Talus shook his head. He was not yet fully informed of all Galjis’s spy networks; it was unlikely that he would ever hear anything so sensitive before Galjis did. So Galjis could not possibly be truly hoping for new information out of him.
“Where would the boy have been all this time?” Talus asked. “He would be– he would be grown now.”

“He would be your age,” Galjis said. “Within a couple of months.”

Talus licked his lips again, considering that. “Old enough, then,” he said.

“Old enough to claim an inheritance,” Galjis said. “Old enough even to claim vengeance.”

“He would want vengeance upon the Coronians,” Talus said cautiously. “Which would be a problem, as we have been doing so well in our relations with them of late.”

“Yes,” Galjis said, in a tone of voice that suggested that this was not the entirety of the case. Talus tried to puzzle out the rest. 

“Do you think this Kadjis would seek alliance with Saxeus against us? Would we have to choose between the Livs and the Coronians?” Talus knew he was flailing a little. He tried to sound calm and mildly curious. But Galjis would not bring this up as a simple exercise in wariness, would he?

“Some of the Livs blame us, you know,” Galjis said, as if he were commenting on the weather. “I know I have never spoken to you of this but surely you have managed to wring more of the details of the attack out of someone by now.”

It took a supreme effort of will not to grimace. “I did,” Talus said carefully, neutrally, “hear it said that there are those who feel that you, as the captain of the southern region, failed in your duties upon the Coronian border, and should have been able to prevent the slaughter entirely. I have heard such a rumor but could not give it a great deal of credit at face value.”

“It is true,” Galjis said. “Your mother was very pregnant with you and I had snuck home, despite reports of Coronian raiders massing on their border. I was remiss. I realized my mistake too late." 

Talus could think of no answer, and instead risked a look at Galjis. The older man had turned his head, and while his voice had not faded his face now looked like old granite, cold and weathered in deep lines. The shock of the realization that this was truth took away all of the words Talus had been groping for. In a moment the only thing Talus could seize upon was the singular form of "you”. “Pregnant with me,” he said. “Not us." 

Galjis did not blink, but in a moment he took a breath, and nodded. "Tell me you have had the perspicacity to puzzle that out,” he said.

“Martins is not my twin,” Talus said. He had suspected it a long time. The boy was too different. Those green eyes, the broad shoulders, the long legs, even the easy laugh, those had not come from the same dam that had produced Talus. Talus barely remembered the long-dead woman, but it was not hard to figure it out. “But he is your son. He looks like you. I thought him illegitimate.” He paused, shocked at his own daring in saying it aloud, but slightly pleased at how calm he had managed to sound. But Galjis said nothing, and Talus had to muster the courage now to meet his eyes.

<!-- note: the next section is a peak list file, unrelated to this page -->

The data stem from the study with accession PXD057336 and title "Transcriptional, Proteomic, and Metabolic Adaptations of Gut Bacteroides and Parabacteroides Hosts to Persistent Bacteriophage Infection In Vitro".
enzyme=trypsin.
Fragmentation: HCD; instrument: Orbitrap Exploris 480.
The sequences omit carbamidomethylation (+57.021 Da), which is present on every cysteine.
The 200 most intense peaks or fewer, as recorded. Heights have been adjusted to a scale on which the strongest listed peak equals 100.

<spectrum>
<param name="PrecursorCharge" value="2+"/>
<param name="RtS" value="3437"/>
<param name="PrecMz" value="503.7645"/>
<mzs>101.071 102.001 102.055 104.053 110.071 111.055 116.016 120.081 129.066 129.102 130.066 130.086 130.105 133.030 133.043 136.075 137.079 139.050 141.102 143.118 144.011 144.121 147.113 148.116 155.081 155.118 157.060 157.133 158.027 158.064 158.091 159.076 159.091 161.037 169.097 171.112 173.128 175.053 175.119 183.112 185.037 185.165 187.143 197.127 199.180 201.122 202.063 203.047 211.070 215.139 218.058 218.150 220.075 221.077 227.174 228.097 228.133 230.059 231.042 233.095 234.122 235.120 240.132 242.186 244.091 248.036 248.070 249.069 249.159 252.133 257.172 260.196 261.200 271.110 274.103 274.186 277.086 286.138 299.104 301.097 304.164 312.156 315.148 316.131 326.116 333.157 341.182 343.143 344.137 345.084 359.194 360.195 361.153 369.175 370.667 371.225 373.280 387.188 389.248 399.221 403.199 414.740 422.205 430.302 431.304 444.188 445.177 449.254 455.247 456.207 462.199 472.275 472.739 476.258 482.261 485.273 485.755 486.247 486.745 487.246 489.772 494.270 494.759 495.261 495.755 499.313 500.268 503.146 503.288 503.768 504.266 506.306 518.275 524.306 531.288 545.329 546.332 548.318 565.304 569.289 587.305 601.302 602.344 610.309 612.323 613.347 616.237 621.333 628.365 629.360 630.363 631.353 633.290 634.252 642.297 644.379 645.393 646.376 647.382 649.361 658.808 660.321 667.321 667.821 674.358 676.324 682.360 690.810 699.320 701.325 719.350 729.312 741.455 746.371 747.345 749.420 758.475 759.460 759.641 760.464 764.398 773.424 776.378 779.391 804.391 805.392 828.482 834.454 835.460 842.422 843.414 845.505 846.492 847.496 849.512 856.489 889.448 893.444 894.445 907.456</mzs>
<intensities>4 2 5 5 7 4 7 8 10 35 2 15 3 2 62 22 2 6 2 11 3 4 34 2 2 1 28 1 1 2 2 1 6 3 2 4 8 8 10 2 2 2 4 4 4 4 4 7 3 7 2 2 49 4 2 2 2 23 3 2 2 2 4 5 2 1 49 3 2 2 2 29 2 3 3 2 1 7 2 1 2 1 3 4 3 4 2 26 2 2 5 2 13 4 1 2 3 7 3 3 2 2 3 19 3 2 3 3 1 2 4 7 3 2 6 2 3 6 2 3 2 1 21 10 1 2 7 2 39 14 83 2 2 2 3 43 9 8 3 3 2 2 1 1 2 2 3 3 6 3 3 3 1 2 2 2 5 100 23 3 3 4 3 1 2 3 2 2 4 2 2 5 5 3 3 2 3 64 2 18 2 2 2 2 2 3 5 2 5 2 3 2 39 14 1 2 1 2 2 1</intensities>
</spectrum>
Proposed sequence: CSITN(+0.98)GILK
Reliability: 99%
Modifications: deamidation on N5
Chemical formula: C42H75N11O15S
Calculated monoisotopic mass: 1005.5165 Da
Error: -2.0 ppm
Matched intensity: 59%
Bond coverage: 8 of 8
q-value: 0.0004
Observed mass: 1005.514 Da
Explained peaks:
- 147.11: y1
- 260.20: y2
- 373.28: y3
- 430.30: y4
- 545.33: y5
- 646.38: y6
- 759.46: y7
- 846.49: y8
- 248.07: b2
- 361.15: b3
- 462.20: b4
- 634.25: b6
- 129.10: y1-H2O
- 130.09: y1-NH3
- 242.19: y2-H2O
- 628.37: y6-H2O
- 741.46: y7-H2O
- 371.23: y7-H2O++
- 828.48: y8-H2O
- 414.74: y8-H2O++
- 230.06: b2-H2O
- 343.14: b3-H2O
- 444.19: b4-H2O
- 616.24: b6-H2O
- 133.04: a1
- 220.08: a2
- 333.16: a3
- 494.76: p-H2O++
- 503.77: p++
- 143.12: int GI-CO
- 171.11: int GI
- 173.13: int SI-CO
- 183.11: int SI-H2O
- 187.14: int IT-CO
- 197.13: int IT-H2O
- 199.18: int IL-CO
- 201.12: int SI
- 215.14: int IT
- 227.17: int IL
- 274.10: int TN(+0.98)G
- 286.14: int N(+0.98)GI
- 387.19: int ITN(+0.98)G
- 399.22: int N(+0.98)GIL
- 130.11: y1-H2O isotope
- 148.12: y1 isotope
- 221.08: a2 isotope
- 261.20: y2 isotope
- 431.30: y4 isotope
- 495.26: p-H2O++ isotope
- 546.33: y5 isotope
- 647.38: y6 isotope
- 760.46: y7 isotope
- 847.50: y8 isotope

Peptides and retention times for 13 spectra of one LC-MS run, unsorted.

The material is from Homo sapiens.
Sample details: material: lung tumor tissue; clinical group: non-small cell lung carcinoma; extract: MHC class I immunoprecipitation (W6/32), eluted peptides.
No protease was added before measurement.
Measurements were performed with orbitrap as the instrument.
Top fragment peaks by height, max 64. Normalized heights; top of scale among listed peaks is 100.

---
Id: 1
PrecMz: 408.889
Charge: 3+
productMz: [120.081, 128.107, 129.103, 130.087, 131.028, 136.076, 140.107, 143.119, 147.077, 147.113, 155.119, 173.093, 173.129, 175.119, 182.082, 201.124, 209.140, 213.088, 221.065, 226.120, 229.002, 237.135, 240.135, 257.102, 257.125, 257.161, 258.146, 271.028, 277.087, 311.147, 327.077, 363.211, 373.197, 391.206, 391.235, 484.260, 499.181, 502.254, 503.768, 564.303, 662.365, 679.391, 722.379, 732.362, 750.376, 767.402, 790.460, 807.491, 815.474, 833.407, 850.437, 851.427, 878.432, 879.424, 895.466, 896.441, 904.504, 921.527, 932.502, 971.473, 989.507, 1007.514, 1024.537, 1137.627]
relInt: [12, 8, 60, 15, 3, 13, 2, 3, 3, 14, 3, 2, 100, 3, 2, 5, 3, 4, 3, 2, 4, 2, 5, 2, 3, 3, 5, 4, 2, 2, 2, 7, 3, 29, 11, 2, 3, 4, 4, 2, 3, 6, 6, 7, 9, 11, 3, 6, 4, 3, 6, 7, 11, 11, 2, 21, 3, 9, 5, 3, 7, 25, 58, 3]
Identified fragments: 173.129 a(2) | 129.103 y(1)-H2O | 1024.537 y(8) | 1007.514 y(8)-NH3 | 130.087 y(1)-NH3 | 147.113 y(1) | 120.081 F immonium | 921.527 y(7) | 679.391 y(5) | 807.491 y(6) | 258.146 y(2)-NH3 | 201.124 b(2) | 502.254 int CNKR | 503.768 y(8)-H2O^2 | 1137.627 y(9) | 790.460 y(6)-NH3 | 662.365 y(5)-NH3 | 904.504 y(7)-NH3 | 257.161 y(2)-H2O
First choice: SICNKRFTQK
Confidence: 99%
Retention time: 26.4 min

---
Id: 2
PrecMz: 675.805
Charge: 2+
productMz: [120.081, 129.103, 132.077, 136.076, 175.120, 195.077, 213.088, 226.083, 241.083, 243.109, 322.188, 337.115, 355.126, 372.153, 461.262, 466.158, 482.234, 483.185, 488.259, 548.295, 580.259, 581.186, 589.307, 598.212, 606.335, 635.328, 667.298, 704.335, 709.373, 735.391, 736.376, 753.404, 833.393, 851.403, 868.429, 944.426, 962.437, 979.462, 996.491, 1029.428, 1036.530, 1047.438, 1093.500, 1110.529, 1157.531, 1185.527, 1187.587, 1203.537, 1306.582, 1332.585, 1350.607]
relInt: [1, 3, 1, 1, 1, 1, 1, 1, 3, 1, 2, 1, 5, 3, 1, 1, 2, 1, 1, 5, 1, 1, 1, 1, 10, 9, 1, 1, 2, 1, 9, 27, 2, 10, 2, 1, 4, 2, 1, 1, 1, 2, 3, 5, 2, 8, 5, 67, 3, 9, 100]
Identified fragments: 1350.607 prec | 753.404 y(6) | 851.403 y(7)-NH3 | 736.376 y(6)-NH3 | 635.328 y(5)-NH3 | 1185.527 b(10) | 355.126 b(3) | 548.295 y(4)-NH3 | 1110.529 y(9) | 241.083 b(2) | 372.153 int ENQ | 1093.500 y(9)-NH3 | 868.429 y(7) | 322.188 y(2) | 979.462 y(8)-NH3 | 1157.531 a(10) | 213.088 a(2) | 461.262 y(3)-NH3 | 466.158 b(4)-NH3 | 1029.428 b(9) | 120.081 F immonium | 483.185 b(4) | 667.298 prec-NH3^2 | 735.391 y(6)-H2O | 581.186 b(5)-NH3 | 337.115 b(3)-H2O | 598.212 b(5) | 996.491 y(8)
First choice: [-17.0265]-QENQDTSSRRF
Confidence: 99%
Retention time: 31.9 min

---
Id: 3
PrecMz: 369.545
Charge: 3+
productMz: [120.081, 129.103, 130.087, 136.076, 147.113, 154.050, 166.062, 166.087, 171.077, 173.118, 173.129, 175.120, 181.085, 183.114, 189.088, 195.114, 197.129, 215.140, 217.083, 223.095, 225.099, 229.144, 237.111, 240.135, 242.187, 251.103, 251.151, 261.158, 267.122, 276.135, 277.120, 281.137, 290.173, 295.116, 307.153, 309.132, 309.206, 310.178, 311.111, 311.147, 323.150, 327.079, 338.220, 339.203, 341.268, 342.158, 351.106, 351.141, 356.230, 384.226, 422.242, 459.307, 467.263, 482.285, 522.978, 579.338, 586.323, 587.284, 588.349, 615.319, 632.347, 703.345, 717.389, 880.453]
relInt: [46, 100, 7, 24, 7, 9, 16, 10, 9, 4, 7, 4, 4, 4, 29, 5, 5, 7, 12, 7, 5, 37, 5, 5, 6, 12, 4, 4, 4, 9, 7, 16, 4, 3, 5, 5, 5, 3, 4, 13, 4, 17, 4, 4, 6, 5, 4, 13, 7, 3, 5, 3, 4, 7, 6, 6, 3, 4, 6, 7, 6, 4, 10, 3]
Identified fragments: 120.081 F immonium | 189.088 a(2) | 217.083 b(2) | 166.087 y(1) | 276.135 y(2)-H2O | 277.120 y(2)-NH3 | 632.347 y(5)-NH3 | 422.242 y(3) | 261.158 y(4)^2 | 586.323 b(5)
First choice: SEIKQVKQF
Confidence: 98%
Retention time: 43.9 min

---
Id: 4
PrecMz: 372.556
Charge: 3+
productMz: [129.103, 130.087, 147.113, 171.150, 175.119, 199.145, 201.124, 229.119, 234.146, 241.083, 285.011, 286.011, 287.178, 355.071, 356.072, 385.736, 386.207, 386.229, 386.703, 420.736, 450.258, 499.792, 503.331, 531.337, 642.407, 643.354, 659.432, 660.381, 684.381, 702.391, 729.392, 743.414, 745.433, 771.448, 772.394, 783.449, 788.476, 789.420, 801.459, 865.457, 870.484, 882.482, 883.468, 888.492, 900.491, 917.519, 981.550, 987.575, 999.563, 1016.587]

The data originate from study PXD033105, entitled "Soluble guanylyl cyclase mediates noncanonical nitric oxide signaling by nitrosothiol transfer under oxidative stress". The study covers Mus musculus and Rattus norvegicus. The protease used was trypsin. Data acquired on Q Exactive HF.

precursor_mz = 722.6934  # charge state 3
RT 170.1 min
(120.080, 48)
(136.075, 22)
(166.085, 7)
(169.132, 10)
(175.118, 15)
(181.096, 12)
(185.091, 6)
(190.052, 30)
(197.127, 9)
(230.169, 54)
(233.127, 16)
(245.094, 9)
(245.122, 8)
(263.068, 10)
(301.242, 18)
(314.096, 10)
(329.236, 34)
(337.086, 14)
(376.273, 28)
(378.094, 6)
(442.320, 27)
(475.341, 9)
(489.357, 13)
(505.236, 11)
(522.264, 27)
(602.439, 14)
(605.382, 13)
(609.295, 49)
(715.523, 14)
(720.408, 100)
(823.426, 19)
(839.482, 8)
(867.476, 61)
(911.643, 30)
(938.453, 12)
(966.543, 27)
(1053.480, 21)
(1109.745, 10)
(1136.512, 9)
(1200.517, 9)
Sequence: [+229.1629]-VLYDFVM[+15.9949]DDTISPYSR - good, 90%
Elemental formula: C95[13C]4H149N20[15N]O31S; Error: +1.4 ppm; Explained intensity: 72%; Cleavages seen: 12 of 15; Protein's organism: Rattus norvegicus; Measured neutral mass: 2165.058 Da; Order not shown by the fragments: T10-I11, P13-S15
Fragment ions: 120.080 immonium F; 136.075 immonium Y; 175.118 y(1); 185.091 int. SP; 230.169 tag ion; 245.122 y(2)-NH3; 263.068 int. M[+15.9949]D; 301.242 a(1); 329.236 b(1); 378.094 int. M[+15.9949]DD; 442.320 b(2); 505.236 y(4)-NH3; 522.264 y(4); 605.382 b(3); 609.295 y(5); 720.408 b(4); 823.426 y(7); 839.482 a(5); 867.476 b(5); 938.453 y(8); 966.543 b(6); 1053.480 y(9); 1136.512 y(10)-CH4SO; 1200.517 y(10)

Galjis’s eyes were in shadow, difficult to make out, but that did not make it easier to look him in the face. Talus tried desperately to look noncommittal. “He has your mouth,” he said. “He must be your son.” There was a blank space in his mind where a thought was about to make a connection and kept refusing to make it. He could not draw the conclusion.

After a long moment Galjis laughed. “He is my sister’s son,” he said. 

Talus’s mind went automatically back through the family tree. Galjis only had one sister. Vaering. Killed. Wife of… “Kouris’s wife,” Talus said, and he could no longer refuse to make the connection. He thought of his brother’s face, of Martins’s open honest laugh, so incongruous with Galjis’s mouth that had never been honest in its life, and his odd foreign green eyes. “Kadjis,” he tried to say, but his voice had died.

“Yes,” Galjis said. “Martins is Kadjis. I pulled him from under his mother’s dead body and gave him a new name and a new life.”

“He can’t possibly know,” Talus said. His lips were numb. His lips, his mouth that were his only resemblance with his supposed twin. Martins had not an ounce of guile in him. But Martins was Kadjis. And Kadjis was a dangerous threat.

“As far as I can tell, despite Mats’s influence, Martins has no idea,” Galjis said. 

“Mats knows,” Talus said.

“Of course he does. Mai is the boy’s aunt. They both know. I swore them to secrecy.” Galjis rubbed his hands along his thighs again, and then suddenly pushed himself to his feet. 

“Were you going to tell him?” Talus asked.

“I had not decided, then,” Galjis said. “I knew even then how dangerous he could be. But what choice did I have? My sister’s boy.”

“Are you going to tell him?” Talus persisted.

“No,” Galjis said, in a moment. “No,” he repeated. “You are.”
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Fax report. The crossouts are not to @wellsfargo, everything else is. They say they’re still looking, not sure if they got it. I’m really tired, y'all.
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And after today’s big stresses, I forgot my fucking laptop at work. Christ algoddamn mighty. I’m a goddamn mess.